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The key phrase in laws banning religious discrimination

The California Workplace Religious Freedom Act became effective on Jan. 1, 2013. Both state and federal laws that guarantee religious freedom in the workplace are similar in scope. However, the California statute addresses the matter with stronger language. In addition, there is one phrase in both federal and state law that draws different interpretations.

Workers gain protection for their religious beliefs

The California statute provides protections that include wearing apparel, referred to as "religious dress practice," and facial, head and body hair contained under the term "religious grooming practice." A female employee may wear a head scarf or face covering, for example, or a male a beard as part of their observance of certain religious beliefs. The statute, like the federal law, goes on to state that an employer must provide "reasonable accommodation" for religious observance by an employee, and it is this phrase that has raised a difference in interpretation.

California adds muscle to the meaning

Under both the federal and state laws, employers are required to provide reasonable accommodation for religious practices as long as doing so does not cause "undue hardship" for the employer. Under federal law, the hardship can be minimal, but in the Golden State, it must be shown that reasonable accommodation would result in "significant difficulty or expense" for the employer. For example, if an employee cannot work on Saturdays due to his religion, the employer must prove that because of his particular skill or expertise, the absence of this worker would result in considerable loss of income for the company. California added teeth to its law by making it clear that reasonable accommodation means eliminating completely any conflict between the religion of the employee and his or her job duties.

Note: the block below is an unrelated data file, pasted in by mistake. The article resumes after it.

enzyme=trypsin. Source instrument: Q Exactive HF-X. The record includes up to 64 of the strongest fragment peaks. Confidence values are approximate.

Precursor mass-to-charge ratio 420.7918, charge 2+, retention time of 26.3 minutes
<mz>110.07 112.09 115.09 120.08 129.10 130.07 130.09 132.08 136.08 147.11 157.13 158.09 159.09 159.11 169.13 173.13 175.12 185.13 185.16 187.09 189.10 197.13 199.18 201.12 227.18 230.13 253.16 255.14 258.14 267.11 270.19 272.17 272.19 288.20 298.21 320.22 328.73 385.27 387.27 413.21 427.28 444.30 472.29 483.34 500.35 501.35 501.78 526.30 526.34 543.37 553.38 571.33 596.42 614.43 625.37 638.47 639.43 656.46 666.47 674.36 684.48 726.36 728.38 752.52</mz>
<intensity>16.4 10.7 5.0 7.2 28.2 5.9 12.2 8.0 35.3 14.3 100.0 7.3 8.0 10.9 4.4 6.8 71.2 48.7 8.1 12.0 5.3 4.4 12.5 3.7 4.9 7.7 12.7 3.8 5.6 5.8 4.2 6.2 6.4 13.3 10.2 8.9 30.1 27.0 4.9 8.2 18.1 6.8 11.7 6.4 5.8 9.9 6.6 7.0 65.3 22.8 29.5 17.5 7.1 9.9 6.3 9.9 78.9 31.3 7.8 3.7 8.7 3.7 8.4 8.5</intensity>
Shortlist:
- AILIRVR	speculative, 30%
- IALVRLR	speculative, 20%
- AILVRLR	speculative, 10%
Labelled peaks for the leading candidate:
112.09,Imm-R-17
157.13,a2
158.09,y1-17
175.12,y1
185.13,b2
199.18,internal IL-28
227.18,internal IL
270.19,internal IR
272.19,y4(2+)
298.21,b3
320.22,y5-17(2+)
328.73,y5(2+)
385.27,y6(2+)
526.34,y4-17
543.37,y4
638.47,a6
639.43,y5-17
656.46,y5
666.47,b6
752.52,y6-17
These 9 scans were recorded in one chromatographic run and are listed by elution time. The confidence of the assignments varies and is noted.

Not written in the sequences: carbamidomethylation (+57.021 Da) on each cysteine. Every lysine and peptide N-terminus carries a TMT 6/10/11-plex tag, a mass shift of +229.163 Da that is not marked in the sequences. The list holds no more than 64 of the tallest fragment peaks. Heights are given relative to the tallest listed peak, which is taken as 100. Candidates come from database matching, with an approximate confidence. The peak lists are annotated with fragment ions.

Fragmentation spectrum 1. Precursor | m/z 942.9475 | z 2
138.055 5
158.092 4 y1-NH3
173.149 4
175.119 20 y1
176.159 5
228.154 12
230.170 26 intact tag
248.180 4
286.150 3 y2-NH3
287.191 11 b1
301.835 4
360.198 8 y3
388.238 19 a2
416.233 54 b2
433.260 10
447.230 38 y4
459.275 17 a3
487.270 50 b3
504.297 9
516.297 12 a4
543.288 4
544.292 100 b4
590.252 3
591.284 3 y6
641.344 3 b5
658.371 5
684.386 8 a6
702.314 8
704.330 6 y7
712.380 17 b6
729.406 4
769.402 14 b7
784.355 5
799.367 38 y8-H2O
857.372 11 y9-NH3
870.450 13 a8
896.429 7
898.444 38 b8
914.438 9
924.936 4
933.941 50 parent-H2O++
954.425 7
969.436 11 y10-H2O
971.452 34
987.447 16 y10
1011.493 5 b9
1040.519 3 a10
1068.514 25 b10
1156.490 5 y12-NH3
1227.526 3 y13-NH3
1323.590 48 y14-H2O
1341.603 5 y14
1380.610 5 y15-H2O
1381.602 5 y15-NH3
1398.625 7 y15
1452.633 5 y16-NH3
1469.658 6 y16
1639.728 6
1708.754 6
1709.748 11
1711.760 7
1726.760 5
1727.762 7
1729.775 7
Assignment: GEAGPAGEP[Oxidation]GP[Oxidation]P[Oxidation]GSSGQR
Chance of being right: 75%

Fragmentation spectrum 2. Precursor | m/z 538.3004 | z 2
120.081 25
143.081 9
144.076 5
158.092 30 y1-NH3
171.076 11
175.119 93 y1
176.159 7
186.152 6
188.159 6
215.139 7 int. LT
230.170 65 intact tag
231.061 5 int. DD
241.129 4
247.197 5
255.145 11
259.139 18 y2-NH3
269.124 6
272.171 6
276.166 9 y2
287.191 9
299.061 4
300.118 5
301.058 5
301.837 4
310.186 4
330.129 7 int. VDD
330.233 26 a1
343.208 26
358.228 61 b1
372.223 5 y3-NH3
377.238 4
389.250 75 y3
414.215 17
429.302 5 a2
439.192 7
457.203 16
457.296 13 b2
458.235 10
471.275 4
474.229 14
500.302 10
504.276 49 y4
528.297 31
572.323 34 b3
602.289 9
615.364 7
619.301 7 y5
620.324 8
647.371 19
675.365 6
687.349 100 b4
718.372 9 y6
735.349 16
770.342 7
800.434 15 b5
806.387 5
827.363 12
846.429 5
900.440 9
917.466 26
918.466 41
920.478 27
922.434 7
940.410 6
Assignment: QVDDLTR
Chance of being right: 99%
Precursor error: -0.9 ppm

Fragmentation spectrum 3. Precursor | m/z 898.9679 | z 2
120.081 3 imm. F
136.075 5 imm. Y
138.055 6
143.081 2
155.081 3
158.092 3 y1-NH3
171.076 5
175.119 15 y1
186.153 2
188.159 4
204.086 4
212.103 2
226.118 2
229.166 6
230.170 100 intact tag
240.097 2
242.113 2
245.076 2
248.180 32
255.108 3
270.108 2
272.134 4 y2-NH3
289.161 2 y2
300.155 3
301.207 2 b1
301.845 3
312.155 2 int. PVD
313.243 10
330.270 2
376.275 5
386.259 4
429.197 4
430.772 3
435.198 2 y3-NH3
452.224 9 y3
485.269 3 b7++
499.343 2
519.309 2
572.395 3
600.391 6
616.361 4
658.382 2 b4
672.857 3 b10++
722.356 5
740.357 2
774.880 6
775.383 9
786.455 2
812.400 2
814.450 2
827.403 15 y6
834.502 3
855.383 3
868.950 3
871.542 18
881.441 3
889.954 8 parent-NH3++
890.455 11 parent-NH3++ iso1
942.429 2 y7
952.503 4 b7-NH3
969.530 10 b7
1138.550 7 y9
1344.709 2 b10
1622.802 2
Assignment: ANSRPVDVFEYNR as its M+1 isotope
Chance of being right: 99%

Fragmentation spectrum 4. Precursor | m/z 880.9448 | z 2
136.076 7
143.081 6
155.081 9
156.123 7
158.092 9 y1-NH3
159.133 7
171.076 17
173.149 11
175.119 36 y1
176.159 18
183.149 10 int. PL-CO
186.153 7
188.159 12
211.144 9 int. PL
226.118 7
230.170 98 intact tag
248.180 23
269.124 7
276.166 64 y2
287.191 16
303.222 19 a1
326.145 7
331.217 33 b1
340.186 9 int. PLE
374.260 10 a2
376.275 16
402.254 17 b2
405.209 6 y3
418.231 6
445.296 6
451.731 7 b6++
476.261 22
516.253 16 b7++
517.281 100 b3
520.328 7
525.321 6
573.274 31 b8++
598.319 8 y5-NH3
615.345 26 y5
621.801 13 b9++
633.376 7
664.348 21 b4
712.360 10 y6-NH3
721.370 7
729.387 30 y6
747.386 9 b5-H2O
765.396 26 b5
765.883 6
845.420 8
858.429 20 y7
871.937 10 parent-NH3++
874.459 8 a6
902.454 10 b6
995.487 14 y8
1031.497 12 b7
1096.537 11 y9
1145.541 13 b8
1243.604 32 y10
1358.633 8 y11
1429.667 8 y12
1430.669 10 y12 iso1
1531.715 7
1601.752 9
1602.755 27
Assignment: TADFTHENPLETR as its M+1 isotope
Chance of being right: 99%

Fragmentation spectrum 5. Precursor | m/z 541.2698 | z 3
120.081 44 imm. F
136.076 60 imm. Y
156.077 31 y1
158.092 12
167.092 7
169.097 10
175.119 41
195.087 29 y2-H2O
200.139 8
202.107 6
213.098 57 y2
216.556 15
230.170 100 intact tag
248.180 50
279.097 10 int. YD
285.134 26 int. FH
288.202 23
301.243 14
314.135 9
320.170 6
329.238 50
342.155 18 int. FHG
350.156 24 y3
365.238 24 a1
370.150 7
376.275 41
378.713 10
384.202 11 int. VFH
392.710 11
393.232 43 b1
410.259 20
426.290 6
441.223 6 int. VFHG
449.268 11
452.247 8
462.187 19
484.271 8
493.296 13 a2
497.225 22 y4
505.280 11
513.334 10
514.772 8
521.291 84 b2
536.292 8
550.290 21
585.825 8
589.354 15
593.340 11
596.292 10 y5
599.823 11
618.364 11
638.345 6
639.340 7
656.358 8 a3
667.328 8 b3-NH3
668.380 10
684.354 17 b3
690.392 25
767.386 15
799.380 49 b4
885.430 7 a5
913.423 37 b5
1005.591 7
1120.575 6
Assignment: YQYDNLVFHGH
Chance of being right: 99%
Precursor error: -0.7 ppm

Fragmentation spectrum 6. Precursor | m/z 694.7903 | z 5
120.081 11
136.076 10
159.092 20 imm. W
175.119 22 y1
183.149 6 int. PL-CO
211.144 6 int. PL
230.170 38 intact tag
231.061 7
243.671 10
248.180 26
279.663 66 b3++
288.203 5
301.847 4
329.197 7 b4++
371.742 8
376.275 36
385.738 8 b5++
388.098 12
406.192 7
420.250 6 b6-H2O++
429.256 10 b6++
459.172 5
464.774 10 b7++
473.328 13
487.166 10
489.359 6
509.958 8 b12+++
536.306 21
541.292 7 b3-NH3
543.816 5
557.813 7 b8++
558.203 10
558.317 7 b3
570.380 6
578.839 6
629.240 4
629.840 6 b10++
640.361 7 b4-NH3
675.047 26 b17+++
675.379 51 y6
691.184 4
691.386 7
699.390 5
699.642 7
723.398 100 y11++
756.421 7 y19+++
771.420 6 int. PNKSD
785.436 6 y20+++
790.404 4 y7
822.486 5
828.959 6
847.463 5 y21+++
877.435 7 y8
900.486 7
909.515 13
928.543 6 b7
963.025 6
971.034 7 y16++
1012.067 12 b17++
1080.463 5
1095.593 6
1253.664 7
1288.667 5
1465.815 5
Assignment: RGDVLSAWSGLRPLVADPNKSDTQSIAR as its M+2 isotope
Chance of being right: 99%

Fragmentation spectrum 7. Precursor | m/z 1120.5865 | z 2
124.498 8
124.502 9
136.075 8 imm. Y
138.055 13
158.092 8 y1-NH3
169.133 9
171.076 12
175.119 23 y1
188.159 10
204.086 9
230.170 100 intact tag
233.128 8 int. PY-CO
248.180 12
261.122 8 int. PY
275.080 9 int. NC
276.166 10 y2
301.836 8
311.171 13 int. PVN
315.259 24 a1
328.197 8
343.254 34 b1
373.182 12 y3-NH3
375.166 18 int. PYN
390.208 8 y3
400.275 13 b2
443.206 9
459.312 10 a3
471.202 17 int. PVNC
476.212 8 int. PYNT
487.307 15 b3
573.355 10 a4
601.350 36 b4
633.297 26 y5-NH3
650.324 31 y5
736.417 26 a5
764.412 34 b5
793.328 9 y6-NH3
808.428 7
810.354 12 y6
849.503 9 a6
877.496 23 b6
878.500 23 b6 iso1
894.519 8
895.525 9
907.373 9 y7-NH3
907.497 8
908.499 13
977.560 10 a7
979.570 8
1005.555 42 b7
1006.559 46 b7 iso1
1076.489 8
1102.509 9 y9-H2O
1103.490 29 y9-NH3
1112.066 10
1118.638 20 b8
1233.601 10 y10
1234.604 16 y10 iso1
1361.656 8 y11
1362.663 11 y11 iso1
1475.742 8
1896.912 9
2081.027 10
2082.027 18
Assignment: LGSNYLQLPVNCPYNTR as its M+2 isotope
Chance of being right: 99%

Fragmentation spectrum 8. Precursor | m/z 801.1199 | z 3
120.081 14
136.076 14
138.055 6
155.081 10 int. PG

Going to court

Religious discrimination claims are usually filed in federal court, and federal law is used. However, there are a few states in which such claims are filed in state courts, and California is one of these. Religious discrimination cases in which the employer does not allow an employee to exercise faith-based observances are the most common. In addition to the stronger language used to enforce reasonable accommodation, California law requires that exceptions be made to company appearance standards or policies so that employees who wish to engage in religious practices may do so.

Seeking help for issues involving religious discrimination

Every worker has the right to be treated fairly, without prejudice of any kind. Any employee who is experiencing problems at work in terms of religious discrimination can reach out for legal assistance. An attorney experienced with California labor and employment law is standing by to help.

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